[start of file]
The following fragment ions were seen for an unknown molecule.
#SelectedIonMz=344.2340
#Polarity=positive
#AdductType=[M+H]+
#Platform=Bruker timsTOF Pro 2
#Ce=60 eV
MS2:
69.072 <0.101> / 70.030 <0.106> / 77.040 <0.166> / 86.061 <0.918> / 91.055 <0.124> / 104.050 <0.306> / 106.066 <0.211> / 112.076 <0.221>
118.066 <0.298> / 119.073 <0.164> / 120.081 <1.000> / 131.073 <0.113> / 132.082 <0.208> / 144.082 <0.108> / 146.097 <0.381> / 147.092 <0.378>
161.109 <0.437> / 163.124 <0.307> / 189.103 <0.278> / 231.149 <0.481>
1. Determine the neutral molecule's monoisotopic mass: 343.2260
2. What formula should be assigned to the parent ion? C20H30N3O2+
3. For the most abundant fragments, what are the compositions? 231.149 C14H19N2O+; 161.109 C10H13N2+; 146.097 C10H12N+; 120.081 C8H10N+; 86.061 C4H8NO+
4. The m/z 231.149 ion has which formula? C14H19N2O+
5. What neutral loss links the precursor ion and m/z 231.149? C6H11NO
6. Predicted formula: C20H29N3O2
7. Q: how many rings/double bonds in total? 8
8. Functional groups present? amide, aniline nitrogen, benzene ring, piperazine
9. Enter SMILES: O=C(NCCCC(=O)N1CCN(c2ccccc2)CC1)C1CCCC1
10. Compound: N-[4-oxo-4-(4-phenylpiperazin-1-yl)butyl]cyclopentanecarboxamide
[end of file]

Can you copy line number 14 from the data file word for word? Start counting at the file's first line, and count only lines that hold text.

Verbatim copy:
4. The m/z 231.149 ion has which formula? C14H19N2O+